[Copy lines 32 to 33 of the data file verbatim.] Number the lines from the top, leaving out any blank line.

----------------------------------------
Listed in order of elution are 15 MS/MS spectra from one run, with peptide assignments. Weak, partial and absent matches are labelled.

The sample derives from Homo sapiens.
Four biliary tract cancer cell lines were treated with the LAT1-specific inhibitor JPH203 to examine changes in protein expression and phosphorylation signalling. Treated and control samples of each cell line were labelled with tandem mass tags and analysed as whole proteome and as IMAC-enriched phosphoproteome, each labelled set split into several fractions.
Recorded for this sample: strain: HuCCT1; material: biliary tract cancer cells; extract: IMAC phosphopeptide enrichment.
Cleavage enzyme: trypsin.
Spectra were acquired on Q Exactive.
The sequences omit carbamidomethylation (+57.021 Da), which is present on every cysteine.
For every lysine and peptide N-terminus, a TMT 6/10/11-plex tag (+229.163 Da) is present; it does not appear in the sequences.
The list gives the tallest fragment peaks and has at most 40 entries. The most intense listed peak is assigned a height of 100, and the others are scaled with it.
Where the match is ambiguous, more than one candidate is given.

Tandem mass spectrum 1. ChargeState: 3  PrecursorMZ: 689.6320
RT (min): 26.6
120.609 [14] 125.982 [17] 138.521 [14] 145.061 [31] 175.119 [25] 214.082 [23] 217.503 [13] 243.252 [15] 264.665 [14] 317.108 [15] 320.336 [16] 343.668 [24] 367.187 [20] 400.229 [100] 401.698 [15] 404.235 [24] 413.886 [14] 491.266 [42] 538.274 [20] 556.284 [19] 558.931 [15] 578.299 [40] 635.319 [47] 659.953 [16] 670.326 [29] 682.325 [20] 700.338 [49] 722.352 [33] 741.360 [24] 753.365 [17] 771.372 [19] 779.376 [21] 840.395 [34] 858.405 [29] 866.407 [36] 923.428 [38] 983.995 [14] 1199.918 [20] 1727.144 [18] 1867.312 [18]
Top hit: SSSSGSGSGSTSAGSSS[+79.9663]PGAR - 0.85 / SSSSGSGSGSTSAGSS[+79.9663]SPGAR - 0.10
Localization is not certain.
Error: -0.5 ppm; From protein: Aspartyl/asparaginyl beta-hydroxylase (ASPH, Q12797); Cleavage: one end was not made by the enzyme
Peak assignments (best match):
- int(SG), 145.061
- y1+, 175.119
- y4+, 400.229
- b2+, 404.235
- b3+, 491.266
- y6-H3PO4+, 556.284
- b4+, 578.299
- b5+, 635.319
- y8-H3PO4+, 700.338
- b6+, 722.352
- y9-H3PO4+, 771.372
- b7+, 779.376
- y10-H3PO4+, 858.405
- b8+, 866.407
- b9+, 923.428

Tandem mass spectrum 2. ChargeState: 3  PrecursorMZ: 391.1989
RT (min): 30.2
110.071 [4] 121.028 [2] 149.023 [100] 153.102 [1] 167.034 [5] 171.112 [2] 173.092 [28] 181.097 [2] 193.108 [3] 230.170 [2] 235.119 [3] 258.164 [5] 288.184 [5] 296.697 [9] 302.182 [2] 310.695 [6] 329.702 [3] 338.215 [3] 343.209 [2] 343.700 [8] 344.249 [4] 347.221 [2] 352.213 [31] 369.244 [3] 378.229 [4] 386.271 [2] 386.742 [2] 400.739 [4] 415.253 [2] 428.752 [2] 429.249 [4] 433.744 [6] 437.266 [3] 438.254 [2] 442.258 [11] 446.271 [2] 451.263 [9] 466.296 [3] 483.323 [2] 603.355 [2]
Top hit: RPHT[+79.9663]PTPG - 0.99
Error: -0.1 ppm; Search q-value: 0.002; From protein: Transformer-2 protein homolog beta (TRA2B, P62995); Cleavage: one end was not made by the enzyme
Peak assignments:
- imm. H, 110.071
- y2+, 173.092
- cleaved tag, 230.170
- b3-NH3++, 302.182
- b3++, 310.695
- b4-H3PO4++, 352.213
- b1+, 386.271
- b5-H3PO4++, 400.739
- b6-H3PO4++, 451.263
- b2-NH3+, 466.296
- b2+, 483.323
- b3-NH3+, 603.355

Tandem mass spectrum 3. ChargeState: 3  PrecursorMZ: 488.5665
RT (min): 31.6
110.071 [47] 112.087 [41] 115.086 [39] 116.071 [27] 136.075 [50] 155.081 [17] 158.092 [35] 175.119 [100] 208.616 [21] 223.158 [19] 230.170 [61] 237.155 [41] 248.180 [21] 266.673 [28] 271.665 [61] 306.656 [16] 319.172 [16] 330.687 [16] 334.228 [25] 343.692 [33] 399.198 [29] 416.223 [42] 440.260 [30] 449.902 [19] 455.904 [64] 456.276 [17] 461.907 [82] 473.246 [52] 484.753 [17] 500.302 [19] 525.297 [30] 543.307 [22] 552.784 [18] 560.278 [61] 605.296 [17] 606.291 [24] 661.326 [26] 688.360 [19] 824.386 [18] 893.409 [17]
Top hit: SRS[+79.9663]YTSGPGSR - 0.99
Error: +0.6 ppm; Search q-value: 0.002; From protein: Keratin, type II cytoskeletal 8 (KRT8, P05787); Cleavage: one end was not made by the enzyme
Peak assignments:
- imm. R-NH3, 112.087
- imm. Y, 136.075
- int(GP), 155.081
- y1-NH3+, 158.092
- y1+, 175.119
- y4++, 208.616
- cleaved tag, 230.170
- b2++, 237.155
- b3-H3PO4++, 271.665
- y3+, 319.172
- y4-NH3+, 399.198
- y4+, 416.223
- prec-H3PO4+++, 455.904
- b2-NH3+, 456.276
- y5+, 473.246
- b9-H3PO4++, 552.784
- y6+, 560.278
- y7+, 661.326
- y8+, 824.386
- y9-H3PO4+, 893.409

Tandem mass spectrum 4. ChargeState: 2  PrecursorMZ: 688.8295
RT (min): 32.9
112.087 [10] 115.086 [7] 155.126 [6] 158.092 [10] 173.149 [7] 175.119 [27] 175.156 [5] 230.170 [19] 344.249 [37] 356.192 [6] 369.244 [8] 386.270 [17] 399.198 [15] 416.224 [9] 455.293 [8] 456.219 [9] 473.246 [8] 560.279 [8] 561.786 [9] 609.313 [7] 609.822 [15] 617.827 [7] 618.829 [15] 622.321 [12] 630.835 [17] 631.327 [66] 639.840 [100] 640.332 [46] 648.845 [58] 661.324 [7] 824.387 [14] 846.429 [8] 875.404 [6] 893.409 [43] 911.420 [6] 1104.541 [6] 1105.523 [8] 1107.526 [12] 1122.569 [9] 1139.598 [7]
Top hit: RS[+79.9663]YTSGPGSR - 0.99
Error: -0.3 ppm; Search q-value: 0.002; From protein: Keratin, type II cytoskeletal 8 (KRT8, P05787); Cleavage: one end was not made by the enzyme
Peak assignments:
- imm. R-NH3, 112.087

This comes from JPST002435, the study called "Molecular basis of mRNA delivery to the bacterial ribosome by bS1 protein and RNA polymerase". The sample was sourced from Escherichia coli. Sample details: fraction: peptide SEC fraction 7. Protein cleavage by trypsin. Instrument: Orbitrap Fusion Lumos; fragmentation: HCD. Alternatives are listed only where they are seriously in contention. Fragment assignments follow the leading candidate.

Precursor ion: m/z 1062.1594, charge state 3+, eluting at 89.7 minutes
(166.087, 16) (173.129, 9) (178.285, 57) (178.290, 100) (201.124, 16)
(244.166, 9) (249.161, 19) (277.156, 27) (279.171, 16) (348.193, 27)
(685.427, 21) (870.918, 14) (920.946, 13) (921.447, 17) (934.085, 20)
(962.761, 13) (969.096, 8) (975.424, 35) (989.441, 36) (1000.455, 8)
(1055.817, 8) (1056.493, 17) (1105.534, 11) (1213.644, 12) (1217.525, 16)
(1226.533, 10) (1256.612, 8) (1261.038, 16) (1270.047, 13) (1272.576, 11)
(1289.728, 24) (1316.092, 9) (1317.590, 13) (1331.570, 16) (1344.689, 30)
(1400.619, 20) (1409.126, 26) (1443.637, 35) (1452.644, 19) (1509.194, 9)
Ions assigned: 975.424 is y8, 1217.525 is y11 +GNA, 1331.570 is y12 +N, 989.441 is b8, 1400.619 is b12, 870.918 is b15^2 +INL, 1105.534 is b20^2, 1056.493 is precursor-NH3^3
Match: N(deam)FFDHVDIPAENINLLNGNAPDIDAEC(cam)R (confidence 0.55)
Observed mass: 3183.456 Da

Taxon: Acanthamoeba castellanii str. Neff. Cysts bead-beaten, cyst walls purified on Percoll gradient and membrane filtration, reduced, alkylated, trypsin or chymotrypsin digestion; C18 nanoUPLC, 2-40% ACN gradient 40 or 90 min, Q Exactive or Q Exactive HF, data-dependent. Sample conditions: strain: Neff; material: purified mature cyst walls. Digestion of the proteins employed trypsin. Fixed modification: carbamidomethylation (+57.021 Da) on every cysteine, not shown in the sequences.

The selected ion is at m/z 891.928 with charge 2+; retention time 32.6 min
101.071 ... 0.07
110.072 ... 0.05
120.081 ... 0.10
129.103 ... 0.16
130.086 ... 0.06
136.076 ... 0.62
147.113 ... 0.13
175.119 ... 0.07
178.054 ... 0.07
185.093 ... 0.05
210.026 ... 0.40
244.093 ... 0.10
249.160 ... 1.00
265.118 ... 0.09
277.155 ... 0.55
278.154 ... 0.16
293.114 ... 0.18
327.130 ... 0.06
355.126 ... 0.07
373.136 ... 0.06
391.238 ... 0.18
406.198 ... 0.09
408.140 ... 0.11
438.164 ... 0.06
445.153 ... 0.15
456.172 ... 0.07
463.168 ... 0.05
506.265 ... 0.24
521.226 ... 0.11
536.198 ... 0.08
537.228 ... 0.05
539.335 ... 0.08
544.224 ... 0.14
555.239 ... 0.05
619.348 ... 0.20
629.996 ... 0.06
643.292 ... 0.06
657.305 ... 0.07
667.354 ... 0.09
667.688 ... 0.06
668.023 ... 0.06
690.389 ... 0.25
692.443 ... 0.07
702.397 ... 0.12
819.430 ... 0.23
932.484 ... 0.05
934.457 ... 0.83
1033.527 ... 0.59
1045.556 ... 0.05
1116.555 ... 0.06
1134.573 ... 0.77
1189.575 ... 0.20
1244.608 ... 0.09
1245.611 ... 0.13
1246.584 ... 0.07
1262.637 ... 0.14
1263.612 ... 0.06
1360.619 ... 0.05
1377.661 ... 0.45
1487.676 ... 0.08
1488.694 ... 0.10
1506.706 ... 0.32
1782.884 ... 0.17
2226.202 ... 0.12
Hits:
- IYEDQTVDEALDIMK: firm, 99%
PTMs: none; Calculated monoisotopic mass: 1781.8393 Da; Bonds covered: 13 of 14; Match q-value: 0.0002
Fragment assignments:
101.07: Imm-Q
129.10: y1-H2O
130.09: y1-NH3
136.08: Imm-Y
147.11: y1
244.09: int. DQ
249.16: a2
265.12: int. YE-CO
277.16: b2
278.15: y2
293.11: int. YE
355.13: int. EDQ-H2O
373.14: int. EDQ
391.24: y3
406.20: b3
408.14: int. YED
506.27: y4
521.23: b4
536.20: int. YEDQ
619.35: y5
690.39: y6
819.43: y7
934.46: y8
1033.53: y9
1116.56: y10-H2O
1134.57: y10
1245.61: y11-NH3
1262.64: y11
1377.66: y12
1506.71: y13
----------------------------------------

- b9+, 923.428

Tandem mass spectrum 2. ChargeState: 3  PrecursorMZ: 391.1989